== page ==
Meanwhile, he said Russia wants to work with NATO to train combat troops for peacekeeping operations, keep terrorists from stealing nuclear or chemical weapons and divide up conventional arms markets in the rest of the world.

Government officials testified at the hearing that Russia risks isolation and even the loss of its arms market in Eastern Europe if it delays joining the partnership.

"We would be playing a role of outside observer of the political processes in Europe," Gen. Zolotarev said. "Our opinion would be given less and less heed."

Several lawmakers objected to Partnership for Peace because NATO will set the terms of cooperation by each new partner.

"It can only be described as dictating conditions to others," said Vladimir P. Lukin, chairman of the Duma's Foreign Affairs Commission and a former ambassador to the United States. "It reminds me of a compromise of a rapist" who offers his victim a choice between cooperation and violence.

The Duma, led by an alliance of Communists and nationalists, has no power to block Russia's entry into the partnership or its growing cooperation with NATO.

The Russian navy announced Thursday that it will take part for the first time in large-scale naval maneuvers with other European nations starting next Monday in the Sea of Norway.

After their meeting, Perry said he and Grachev agreed to "work together as equal partners" for peace in Bosnia, despite Russia's objections to NATO threats of force against the Bosnian Serbs.

The talks with Grachev launched a weeklong visit by Perry to Russia, Kazakhstan, Ukraine and Belarus--the inheritors of the Soviet nuclear arsenal--with an agenda of arms control and defense conversion. Having spoken with Grachev on a hot line linking Washington and Moscow, he said he wanted to forge closer ties between the two defense establishments.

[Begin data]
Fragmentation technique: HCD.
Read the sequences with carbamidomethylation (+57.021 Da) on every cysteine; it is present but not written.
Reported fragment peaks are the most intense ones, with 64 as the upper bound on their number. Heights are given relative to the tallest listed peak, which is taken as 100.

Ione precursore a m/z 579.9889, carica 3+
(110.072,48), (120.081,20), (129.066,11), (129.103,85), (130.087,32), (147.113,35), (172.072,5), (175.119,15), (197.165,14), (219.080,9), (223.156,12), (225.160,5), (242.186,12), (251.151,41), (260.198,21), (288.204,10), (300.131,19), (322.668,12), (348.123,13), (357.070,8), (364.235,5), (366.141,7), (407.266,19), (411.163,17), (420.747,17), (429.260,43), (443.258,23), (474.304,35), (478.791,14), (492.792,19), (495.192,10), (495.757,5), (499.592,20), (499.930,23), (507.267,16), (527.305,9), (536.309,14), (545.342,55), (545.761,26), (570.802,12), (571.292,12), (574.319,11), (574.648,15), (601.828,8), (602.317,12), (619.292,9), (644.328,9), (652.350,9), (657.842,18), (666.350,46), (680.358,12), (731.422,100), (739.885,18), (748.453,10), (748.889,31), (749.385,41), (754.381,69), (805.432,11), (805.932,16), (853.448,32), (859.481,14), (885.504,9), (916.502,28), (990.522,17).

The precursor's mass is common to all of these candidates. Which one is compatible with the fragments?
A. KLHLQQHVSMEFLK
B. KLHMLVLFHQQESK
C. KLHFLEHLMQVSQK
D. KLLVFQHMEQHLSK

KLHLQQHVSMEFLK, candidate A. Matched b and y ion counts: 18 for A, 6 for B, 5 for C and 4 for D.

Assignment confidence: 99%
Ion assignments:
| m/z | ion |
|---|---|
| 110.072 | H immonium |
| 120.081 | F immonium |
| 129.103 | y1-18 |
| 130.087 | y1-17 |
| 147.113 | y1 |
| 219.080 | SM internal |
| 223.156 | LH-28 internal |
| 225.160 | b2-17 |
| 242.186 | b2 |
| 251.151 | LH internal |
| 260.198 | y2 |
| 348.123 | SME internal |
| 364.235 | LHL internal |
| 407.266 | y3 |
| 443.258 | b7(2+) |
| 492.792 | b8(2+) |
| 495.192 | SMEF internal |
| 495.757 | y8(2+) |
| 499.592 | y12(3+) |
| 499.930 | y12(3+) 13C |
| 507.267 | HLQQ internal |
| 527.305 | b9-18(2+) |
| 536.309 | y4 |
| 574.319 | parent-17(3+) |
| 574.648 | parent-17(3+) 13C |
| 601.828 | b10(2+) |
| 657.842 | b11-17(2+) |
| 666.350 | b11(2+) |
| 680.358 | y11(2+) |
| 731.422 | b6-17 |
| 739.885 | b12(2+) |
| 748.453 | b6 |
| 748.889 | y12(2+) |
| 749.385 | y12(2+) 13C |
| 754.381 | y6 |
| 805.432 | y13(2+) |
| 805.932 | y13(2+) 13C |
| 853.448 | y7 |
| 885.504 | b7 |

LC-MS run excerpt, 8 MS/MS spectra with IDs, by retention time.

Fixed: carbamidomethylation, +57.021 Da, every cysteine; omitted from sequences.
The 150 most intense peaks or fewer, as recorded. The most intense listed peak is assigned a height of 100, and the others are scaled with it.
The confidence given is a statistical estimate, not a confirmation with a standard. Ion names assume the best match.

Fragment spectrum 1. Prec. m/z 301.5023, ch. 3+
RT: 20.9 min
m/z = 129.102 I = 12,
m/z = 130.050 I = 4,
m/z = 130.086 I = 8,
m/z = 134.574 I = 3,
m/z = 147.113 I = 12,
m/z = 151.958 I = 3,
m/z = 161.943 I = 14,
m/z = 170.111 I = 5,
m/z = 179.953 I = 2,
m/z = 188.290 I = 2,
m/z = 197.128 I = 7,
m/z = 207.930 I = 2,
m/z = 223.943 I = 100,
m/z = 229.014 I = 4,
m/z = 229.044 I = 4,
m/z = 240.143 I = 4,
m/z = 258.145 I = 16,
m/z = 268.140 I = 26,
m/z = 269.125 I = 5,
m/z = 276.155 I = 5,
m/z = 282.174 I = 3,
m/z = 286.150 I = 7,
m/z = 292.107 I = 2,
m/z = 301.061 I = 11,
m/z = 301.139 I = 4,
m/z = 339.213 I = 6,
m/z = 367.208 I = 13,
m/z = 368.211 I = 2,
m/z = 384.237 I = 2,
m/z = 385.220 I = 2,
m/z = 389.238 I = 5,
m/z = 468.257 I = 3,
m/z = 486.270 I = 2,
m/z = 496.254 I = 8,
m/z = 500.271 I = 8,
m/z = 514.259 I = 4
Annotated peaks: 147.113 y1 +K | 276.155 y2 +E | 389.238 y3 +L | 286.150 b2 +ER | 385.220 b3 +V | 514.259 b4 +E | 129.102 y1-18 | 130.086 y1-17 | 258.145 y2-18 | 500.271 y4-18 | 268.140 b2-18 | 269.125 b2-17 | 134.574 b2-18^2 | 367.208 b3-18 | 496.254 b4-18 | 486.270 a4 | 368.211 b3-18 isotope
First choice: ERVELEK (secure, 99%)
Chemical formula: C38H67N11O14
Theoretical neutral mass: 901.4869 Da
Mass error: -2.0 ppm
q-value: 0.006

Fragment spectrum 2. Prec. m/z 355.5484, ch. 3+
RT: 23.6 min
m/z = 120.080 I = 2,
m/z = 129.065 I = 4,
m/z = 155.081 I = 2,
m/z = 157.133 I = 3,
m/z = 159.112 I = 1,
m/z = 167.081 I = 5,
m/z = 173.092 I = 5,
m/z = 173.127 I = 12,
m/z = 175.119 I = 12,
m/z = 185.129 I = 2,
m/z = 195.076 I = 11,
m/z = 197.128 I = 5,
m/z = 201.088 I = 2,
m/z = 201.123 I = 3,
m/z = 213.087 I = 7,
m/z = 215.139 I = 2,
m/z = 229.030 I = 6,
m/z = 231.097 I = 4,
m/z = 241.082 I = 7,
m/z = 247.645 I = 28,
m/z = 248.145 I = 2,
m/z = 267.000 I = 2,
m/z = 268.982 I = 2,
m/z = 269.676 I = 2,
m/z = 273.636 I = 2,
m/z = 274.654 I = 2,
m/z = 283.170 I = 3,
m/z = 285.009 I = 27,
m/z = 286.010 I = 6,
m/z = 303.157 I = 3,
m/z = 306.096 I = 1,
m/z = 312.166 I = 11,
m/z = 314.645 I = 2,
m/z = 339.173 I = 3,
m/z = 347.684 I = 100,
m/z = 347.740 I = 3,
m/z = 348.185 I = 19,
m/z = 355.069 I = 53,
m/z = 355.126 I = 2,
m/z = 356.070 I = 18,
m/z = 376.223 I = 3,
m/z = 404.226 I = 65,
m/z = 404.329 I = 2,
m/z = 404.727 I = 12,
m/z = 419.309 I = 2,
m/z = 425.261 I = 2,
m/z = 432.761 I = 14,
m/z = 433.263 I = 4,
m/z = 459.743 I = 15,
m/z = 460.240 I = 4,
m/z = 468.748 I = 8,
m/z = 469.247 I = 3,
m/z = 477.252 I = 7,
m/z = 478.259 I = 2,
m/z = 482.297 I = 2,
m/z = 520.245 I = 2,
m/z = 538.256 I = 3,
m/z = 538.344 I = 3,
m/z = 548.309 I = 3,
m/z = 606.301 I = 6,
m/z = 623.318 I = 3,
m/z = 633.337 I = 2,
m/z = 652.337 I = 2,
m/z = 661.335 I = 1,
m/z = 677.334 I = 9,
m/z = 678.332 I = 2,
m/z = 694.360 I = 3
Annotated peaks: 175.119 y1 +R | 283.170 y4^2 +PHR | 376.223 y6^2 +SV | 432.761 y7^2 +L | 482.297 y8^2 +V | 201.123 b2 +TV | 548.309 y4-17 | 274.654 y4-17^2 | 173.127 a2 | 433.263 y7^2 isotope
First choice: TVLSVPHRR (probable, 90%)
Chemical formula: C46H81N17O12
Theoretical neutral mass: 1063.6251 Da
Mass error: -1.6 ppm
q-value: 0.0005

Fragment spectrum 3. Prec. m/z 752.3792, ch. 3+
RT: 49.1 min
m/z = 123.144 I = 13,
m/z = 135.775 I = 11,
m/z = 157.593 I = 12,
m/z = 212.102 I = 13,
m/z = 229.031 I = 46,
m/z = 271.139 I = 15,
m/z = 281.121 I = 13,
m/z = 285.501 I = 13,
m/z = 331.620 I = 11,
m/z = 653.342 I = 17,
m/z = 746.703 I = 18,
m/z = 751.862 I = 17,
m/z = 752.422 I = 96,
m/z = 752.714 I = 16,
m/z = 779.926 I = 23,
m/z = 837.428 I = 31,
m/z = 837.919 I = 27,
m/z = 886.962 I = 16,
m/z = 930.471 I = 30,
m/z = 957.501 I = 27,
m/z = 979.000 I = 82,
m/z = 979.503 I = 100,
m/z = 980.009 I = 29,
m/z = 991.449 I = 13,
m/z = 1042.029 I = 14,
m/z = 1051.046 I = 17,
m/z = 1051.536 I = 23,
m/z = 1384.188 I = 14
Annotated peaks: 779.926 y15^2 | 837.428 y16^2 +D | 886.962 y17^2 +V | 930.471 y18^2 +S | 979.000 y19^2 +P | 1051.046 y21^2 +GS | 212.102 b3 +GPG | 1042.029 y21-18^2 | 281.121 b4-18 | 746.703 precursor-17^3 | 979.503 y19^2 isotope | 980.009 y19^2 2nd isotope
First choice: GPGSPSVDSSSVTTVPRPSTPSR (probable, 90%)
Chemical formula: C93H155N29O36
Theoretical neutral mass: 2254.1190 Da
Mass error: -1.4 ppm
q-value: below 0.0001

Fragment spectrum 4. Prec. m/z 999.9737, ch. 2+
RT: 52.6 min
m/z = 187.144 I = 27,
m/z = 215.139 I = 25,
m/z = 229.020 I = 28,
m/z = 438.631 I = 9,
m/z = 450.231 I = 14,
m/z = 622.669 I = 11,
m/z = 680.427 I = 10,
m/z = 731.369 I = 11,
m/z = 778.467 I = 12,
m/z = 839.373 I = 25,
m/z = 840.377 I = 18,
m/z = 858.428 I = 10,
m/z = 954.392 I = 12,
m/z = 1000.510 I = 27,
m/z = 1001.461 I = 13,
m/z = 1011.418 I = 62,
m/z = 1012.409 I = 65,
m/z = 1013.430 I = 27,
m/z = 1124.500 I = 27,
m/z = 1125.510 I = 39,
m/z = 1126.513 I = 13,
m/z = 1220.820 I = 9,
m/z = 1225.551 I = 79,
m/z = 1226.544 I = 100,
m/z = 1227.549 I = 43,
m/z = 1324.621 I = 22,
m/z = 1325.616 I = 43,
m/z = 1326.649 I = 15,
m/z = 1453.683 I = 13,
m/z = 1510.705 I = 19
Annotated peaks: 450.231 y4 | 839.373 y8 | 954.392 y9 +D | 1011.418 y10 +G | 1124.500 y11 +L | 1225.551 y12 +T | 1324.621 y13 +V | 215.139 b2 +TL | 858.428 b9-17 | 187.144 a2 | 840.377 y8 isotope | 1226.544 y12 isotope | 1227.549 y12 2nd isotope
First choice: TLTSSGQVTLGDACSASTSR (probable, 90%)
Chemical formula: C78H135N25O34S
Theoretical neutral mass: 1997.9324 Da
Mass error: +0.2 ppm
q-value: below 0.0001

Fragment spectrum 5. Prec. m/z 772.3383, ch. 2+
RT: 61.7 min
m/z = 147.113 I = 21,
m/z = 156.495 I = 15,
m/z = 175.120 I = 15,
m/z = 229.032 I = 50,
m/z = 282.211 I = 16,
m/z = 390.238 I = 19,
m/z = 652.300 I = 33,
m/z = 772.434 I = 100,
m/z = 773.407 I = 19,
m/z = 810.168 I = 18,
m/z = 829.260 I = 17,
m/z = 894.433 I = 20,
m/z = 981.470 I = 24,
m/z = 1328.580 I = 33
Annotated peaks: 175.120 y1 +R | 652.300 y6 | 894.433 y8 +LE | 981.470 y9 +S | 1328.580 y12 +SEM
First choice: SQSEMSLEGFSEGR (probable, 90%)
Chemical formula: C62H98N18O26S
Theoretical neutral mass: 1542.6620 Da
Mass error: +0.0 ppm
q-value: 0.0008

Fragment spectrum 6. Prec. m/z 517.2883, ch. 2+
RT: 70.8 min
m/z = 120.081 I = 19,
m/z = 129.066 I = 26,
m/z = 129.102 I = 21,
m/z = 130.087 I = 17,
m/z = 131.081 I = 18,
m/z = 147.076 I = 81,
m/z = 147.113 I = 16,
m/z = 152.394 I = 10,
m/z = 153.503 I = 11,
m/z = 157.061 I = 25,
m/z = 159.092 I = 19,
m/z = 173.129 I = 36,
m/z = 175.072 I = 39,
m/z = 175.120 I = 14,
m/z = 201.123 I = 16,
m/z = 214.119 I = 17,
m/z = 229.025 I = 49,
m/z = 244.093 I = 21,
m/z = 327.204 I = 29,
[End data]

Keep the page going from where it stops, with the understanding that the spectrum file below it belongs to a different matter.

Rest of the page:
"It is not an exaggeration to say that many important national security relationships in the entire world will be influenced by this relationship," Perry said. "All of the important substantive problems with which we have to work will go much better if we have a close personal understanding."

After the defense chiefs of the former superpower rivals had shaken hands, about 5,000 Russians still pining over the breakup of the Soviet Union held an outdoor rally in central Moscow to mark the third anniversary of the last referendum held in that country.

In it, 74% of the voters endorsed the idea of keeping the union together; within nine months it was dead.

People at the rally, mostly middle-aged and retired, had mixed views about the partnership.

"It is like a surrender!" exclaimed Anna S. Plyukhina, 64. "First it is this thing, then it will come to German generals coming to Russia, once again ordering us around."

Noting the poor financial state of Russia's army, a demonstrator named Vladimir D. Fedotov, 61, said: "If (the government) doesn't want to give enough money to the army, then it is quite reasonable to join this partnership. Maybe there our army will get some badly needed dollars."